Incumbent City Council Member Abdi Warsame is the unofficial winner in the Ward 6 race.
Warsame earned 3,629 first-choice votes of 7,234 total votes cast for the office (50.2 percent). Challenger Mohamud Noor earned 3,390 votes (46.9 percent), and Fadumo Yusuf earned 183.
“Thank you to everyone who volunteered,” Warsame wrote on Facebook. “Even if you only got one person out, every vote mattered. Truly grateful to all those who supported me in this race. I look forward to serving everyone in the Ward 6 community for the next 4 years.”
In an interview, Warsame said it was a long and drawn-out campaign. Over 400 people showed up for his election night party, he said.
“Regardless of slogans, if you look at what we did in our first term, it was probably the most progressive council the city of Minneapolis has ever had,” he said. He added that he was proud of the Safe & Sick Time ordinance and new Cedar Riverside Opportunity Center.
“It was an incredibly first term, all the while learning the enterprise and how to navigate the city bureaucracy,” he said.
Warsame said the election was more about the national feeling, noting huge turnout in his ward. He said he thinks people wanted to send a message after the election of President Trump last year.
He said he’s excited to work with mayor-elect Jacob Frey, whom he support in his campaign to unseat incumbent Betsy Hodges.
“We’re from the same generation,” Warsame said of Frey. “He cares about the issues that matter to my ward and to a lot of my constituents.”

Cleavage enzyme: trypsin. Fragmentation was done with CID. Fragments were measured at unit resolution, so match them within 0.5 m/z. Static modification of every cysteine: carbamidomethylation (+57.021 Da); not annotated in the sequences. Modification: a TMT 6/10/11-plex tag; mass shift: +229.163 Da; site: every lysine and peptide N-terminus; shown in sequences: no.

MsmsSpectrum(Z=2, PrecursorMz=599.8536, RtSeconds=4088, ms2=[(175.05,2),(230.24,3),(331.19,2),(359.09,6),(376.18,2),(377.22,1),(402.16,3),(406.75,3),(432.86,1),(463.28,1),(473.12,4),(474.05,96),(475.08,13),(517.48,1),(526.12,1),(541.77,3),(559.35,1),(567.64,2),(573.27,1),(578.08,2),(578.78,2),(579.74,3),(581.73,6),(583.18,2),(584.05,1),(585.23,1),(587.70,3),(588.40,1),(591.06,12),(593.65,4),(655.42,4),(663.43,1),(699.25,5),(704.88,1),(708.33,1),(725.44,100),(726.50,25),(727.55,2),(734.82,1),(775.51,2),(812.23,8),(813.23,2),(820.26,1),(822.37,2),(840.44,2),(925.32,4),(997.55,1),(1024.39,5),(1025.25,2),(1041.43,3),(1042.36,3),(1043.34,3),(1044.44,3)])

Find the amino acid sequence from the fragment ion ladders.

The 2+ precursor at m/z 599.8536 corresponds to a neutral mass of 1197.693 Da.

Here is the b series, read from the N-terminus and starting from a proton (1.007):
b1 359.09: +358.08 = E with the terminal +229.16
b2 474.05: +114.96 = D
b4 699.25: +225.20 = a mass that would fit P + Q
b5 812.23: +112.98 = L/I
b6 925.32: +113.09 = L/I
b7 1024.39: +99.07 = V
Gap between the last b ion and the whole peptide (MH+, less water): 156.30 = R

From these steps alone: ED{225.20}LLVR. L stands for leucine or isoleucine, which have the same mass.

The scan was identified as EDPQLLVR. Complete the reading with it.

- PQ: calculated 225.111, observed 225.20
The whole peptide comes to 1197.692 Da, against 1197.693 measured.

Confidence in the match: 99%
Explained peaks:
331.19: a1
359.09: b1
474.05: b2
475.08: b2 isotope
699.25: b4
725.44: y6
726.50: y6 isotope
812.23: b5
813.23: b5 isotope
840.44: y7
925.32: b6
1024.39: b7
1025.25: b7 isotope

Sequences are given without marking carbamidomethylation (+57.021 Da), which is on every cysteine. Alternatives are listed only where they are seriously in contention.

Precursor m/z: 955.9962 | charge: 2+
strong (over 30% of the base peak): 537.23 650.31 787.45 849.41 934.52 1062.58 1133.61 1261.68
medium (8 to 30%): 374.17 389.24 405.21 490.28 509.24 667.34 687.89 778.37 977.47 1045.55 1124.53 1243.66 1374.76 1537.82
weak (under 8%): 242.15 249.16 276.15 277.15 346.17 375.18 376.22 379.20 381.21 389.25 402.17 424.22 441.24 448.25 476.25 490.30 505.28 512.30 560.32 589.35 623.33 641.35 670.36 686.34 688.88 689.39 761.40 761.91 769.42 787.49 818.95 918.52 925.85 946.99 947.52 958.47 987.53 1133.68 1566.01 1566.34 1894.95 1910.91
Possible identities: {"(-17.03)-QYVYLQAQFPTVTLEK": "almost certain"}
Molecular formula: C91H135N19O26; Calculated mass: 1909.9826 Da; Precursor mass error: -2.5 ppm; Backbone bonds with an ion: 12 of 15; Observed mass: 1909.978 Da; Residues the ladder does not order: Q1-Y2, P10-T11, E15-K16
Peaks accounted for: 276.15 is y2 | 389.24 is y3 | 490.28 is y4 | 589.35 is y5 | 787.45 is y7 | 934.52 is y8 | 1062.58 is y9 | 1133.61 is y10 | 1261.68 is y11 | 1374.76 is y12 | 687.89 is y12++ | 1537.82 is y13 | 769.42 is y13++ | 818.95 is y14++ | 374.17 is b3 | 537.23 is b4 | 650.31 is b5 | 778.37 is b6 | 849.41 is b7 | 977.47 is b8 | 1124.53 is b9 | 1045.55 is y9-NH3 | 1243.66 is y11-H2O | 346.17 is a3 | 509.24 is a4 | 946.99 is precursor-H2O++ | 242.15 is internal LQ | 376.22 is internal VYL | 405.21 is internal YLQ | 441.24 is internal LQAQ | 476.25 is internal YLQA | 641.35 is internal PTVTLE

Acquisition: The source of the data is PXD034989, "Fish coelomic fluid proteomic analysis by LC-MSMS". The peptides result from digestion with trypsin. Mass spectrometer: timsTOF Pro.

In a Facebook post on Wednesday, Noor said he we won in every precinct Tuesday night and earned twice as many votes as Warsame. He wrote that he believed Warsame’s lead was the result of “alleged illegal behavior including bringing voters from outside Minneapolis to participate in our elections, and campaigning at multiple poll locations.”
“Many locations had more people voting from that address than could lawfully occupy the residence,” he wrote. On Thursday, he asked on Facebook for people to message him if they witnessed inappropriate behavior during the election.
When asked about the allegations, Warsame said he thinks it’s unfortunate that these types of stories come out whenever there is a race within the East African community. He said he hasn’t hear about any incidents of complaints.
“We have to respect the will of the people,” he said. “We had a tough race. It was close, but there were no precincts or early votes with reports of wrongdoing.”
Warsame, former executive director of the Riverside Plaza Tenants Association, campaigned in part on standing up to bigotry and protecting the rights of new Americans in the wake of the 2016 presidential election. He touted accomplishments in housing and renter relief, parks and streets and reducing inequality, among other areas, on his campaign website.
“The municipal government experience I’ve gained over the last four years and the pathways I’ve found to success on addressing some of the city’s toughest issues will allow me to immediately start work on finding solutions to more of them,” he wrote in a questionnaire submitted to The Journal and Southwest Journal.
Warsame raised $161,806 between Jan. 1, 2014, and Oct. 24, 2017, according to his campaign finance reports. He received endorsements from the DFL and Minnesota Nurses Association, among other groups.
Noor, executive director of the nonprofit Confederation of Somali Communities, received endorsements from the Bernie Sanders-inspired group Our Revolution Minnesota and the progressive network Take Action MN, among others. He criticized Warsame for not representing all residents of Ward 6, claiming that Warsame didn’t push hard enough on issues such as raising the minimum wage and police reform.
“I will focus on being a progressive leader that Ward 6 has lacked over the last three and a half years,” he wrote in the The Journal and Southwest Journal questionnaire.